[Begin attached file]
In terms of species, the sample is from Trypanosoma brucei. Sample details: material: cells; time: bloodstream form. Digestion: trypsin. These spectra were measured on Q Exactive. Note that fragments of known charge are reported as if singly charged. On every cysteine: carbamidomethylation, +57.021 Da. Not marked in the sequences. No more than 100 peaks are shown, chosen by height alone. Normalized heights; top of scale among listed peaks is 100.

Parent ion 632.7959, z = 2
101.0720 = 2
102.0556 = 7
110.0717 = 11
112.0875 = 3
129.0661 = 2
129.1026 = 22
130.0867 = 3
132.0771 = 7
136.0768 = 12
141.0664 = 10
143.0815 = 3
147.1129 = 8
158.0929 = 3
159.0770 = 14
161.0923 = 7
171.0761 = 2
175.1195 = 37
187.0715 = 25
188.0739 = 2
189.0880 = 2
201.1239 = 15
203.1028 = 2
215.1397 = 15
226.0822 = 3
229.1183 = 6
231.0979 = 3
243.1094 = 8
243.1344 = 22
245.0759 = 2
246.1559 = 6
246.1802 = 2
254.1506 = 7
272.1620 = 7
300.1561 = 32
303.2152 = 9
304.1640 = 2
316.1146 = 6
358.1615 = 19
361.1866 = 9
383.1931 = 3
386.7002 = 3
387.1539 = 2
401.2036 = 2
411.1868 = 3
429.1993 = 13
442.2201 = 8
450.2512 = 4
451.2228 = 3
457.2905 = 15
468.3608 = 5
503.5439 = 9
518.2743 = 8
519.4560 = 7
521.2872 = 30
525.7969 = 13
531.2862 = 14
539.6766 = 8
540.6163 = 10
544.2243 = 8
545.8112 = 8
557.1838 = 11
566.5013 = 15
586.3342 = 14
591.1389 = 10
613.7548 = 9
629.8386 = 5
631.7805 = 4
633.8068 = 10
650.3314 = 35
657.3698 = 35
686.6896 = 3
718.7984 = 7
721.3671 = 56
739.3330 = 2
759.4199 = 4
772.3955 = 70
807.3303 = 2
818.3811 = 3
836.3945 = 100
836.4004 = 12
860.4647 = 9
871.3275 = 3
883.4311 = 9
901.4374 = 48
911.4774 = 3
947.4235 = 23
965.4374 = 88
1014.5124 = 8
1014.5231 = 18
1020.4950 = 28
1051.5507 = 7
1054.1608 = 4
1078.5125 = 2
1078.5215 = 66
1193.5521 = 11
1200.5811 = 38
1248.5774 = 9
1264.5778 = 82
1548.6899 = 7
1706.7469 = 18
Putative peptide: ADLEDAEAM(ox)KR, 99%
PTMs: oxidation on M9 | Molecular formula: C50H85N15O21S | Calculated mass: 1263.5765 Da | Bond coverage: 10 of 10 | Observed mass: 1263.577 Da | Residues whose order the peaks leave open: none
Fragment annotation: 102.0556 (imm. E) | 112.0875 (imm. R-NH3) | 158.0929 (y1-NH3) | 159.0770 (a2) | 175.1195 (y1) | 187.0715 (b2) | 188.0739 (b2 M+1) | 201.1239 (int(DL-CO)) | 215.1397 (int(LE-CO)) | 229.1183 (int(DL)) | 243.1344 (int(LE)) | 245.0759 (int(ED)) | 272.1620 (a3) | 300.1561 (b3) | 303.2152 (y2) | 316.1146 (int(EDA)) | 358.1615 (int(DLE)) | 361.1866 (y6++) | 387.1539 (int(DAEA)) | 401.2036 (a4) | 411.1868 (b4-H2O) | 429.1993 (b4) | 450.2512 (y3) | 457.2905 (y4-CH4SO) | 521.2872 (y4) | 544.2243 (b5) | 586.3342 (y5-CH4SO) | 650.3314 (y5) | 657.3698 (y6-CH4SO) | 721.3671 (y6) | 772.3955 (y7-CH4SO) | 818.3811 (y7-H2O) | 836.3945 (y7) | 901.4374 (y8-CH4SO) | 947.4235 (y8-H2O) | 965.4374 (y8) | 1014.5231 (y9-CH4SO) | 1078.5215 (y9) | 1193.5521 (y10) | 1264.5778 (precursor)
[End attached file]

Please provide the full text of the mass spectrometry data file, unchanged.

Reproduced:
In terms of species, the sample is from Trypanosoma brucei. Sample details: material: cells; time: bloodstream form. Digestion: trypsin. These spectra were measured on Q Exactive. Note that fragments of known charge are reported as if singly charged. On every cysteine: carbamidomethylation, +57.021 Da. Not marked in the sequences. No more than 100 peaks are shown, chosen by height alone. Normalized heights; top of scale among listed peaks is 100.

Parent ion 632.7959, z = 2
101.0720 = 2
102.0556 = 7
110.0717 = 11
112.0875 = 3
129.0661 = 2
129.1026 = 22
130.0867 = 3
132.0771 = 7
136.0768 = 12
141.0664 = 10
143.0815 = 3
147.1129 = 8
158.0929 = 3
159.0770 = 14
161.0923 = 7
171.0761 = 2
175.1195 = 37
187.0715 = 25
188.0739 = 2
189.0880 = 2
201.1239 = 15
203.1028 = 2
215.1397 = 15
226.0822 = 3
229.1183 = 6
231.0979 = 3
243.1094 = 8
243.1344 = 22
245.0759 = 2
246.1559 = 6
246.1802 = 2
254.1506 = 7
272.1620 = 7
300.1561 = 32
303.2152 = 9
304.1640 = 2
316.1146 = 6
358.1615 = 19
361.1866 = 9
383.1931 = 3
386.7002 = 3
387.1539 = 2
401.2036 = 2
411.1868 = 3
429.1993 = 13
442.2201 = 8
450.2512 = 4
451.2228 = 3
457.2905 = 15
468.3608 = 5
503.5439 = 9
518.2743 = 8
519.4560 = 7
521.2872 = 30
525.7969 = 13
531.2862 = 14
539.6766 = 8
540.6163 = 10
544.2243 = 8
545.8112 = 8
557.1838 = 11
566.5013 = 15
586.3342 = 14
591.1389 = 10
613.7548 = 9
629.8386 = 5
631.7805 = 4
633.8068 = 10
650.3314 = 35
657.3698 = 35
686.6896 = 3
718.7984 = 7
721.3671 = 56
739.3330 = 2
759.4199 = 4
772.3955 = 70
807.3303 = 2
818.3811 = 3
836.3945 = 100
836.4004 = 12
860.4647 = 9
871.3275 = 3
883.4311 = 9
901.4374 = 48
911.4774 = 3
947.4235 = 23
965.4374 = 88
1014.5124 = 8
1014.5231 = 18
1020.4950 = 28
1051.5507 = 7
1054.1608 = 4
1078.5125 = 2
1078.5215 = 66
1193.5521 = 11
1200.5811 = 38
1248.5774 = 9
1264.5778 = 82
1548.6899 = 7
1706.7469 = 18
Putative peptide: ADLEDAEAM(ox)KR, 99%
PTMs: oxidation on M9 | Molecular formula: C50H85N15O21S | Calculated mass: 1263.5765 Da | Bond coverage: 10 of 10 | Observed mass: 1263.577 Da | Residues whose order the peaks leave open: none
Fragment annotation: 102.0556 (imm. E) | 112.0875 (imm. R-NH3) | 158.0929 (y1-NH3) | 159.0770 (a2) | 175.1195 (y1) | 187.0715 (b2) | 188.0739 (b2 M+1) | 201.1239 (int(DL-CO)) | 215.1397 (int(LE-CO)) | 229.1183 (int(DL)) | 243.1344 (int(LE)) | 245.0759 (int(ED)) | 272.1620 (a3) | 300.1561 (b3) | 303.2152 (y2) | 316.1146 (int(EDA)) | 358.1615 (int(DLE)) | 361.1866 (y6++) | 387.1539 (int(DAEA)) | 401.2036 (a4) | 411.1868 (b4-H2O) | 429.1993 (b4) | 450.2512 (y3) | 457.2905 (y4-CH4SO) | 521.2872 (y4) | 544.2243 (b5) | 586.3342 (y5-CH4SO) | 650.3314 (y5) | 657.3698 (y6-CH4SO) | 721.3671 (y6) | 772.3955 (y7-CH4SO) | 818.3811 (y7-H2O) | 836.3945 (y7) | 901.4374 (y8-CH4SO) | 947.4235 (y8-H2O) | 965.4374 (y8) | 1014.5231 (y9-CH4SO) | 1078.5215 (y9) | 1193.5521 (y10) | 1264.5778 (precursor)